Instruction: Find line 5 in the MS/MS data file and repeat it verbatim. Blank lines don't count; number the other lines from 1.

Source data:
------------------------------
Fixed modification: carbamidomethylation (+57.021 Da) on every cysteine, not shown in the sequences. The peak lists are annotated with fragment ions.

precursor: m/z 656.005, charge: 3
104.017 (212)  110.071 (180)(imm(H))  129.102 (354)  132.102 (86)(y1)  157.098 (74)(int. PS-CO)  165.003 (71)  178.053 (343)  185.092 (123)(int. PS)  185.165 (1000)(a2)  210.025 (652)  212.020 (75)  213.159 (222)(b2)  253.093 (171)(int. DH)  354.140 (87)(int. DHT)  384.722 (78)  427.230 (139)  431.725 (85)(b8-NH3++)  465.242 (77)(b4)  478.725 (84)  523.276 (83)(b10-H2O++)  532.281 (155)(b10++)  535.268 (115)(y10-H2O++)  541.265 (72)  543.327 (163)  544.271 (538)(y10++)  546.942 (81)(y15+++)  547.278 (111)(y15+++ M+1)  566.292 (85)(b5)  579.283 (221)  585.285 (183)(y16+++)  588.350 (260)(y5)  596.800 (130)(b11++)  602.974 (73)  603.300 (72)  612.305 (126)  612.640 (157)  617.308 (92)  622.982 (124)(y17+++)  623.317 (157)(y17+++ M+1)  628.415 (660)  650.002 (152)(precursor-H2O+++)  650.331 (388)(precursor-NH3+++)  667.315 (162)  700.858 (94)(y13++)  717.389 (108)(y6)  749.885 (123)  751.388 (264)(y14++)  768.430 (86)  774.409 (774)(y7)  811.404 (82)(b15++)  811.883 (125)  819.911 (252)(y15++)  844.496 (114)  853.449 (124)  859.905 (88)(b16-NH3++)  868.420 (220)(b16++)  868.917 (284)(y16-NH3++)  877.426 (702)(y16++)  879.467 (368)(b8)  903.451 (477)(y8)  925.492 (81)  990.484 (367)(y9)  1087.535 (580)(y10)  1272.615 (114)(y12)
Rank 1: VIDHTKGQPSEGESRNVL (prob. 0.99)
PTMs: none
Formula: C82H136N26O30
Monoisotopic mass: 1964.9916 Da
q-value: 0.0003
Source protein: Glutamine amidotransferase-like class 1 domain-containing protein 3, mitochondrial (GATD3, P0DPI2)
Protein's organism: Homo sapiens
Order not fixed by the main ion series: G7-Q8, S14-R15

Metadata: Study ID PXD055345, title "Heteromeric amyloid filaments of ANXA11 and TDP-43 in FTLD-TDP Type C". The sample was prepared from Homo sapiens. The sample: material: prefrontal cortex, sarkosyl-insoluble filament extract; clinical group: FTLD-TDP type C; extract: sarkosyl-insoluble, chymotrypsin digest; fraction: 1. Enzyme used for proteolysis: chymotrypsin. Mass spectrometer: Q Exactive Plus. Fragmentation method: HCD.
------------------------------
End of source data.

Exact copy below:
PTMs: none